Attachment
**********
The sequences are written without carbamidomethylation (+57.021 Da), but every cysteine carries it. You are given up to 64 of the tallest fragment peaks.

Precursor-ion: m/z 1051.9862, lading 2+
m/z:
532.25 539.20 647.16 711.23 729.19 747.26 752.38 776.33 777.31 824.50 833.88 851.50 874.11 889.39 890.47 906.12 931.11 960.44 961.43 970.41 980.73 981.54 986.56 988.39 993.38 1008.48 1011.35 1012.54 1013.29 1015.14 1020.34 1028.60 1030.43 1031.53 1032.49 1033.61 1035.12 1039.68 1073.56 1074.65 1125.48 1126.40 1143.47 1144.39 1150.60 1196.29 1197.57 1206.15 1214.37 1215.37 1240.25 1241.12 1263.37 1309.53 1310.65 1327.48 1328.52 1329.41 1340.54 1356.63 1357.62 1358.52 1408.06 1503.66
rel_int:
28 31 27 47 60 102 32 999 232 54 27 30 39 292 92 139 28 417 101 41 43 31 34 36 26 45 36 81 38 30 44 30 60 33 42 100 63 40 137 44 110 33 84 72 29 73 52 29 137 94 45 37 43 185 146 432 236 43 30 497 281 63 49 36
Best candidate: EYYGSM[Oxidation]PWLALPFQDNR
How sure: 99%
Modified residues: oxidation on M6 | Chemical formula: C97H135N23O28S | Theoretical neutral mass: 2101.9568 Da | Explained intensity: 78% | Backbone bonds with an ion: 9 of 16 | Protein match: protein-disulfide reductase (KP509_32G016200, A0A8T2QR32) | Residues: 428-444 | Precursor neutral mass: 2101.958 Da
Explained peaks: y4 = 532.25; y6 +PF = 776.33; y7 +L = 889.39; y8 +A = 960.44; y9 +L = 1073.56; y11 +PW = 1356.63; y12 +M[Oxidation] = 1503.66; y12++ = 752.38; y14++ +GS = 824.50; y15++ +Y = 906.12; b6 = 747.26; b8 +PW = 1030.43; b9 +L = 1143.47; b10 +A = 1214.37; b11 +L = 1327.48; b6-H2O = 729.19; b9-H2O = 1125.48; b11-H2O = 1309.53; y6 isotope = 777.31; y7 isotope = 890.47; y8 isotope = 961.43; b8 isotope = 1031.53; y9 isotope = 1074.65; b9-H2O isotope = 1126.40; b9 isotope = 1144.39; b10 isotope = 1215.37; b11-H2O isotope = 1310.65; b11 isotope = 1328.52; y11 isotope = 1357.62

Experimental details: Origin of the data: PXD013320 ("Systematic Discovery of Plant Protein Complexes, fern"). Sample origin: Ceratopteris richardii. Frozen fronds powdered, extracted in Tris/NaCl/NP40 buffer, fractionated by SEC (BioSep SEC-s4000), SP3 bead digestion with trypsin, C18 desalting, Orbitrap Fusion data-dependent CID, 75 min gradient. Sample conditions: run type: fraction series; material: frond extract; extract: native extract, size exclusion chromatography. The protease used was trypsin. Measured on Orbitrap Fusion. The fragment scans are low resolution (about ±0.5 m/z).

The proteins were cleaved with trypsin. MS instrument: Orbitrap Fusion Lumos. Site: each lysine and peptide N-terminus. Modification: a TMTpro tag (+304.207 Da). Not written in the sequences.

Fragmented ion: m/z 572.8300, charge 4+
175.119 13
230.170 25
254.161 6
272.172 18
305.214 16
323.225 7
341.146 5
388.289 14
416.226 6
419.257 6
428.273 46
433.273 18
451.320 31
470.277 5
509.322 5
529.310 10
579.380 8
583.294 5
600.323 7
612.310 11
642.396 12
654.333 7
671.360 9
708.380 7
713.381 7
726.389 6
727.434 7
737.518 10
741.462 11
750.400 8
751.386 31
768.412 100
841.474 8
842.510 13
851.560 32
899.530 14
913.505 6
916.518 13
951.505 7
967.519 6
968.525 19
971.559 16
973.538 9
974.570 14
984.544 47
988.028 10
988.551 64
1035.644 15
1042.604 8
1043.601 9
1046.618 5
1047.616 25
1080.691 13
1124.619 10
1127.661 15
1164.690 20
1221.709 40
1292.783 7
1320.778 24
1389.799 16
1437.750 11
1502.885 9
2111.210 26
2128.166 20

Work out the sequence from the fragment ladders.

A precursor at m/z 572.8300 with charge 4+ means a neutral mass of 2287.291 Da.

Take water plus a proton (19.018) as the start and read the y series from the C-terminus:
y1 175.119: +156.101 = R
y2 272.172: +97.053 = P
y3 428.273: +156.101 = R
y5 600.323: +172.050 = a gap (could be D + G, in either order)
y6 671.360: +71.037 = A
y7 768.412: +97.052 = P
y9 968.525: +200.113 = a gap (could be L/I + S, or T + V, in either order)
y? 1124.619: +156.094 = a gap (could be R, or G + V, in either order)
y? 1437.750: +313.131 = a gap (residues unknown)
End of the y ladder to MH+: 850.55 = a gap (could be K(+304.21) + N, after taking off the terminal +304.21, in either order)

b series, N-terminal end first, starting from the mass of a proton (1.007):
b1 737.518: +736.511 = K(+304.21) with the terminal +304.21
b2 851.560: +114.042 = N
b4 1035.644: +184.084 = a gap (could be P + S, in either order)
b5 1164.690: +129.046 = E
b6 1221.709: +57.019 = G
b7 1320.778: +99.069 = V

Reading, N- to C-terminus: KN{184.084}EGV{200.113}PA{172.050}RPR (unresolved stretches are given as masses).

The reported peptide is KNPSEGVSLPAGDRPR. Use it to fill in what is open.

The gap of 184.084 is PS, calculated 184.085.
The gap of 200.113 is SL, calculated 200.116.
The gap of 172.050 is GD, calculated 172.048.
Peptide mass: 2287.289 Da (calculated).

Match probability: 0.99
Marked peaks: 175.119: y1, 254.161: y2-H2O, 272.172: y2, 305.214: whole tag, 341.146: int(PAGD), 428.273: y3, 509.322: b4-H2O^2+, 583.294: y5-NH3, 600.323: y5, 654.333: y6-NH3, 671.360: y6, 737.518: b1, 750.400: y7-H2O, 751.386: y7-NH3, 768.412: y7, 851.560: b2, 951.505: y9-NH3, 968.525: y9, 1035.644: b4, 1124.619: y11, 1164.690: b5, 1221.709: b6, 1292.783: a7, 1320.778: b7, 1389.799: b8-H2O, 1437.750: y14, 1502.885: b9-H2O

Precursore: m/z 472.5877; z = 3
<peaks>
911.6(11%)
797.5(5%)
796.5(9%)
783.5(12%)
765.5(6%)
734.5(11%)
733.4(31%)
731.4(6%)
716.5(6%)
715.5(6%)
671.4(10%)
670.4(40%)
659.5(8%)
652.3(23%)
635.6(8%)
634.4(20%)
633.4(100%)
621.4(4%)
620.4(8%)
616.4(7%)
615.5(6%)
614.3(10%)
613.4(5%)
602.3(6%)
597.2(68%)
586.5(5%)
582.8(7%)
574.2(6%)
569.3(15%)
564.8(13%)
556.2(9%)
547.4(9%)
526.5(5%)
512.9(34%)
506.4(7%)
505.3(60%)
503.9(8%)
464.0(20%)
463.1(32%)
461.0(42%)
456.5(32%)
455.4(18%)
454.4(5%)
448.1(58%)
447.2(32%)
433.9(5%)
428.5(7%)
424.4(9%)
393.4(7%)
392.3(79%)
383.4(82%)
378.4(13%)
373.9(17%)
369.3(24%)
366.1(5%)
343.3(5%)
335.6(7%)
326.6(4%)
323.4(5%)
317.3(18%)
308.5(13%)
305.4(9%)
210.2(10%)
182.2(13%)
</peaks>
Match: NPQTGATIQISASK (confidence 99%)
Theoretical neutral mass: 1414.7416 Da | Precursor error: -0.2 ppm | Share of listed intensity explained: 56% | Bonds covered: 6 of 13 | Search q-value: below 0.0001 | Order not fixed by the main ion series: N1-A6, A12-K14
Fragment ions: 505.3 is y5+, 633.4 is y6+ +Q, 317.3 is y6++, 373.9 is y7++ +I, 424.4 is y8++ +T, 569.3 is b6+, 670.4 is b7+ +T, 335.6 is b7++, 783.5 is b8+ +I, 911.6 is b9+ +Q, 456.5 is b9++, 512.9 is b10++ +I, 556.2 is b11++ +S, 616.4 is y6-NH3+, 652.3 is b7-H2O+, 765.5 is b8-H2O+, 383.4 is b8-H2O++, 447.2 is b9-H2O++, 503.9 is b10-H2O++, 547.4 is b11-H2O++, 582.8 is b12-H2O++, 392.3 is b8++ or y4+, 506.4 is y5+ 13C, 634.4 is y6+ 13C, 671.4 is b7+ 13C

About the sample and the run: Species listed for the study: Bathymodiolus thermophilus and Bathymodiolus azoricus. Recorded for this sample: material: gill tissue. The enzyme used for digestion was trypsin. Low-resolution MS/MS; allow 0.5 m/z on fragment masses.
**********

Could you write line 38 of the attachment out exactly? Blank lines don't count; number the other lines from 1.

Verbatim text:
713.381 7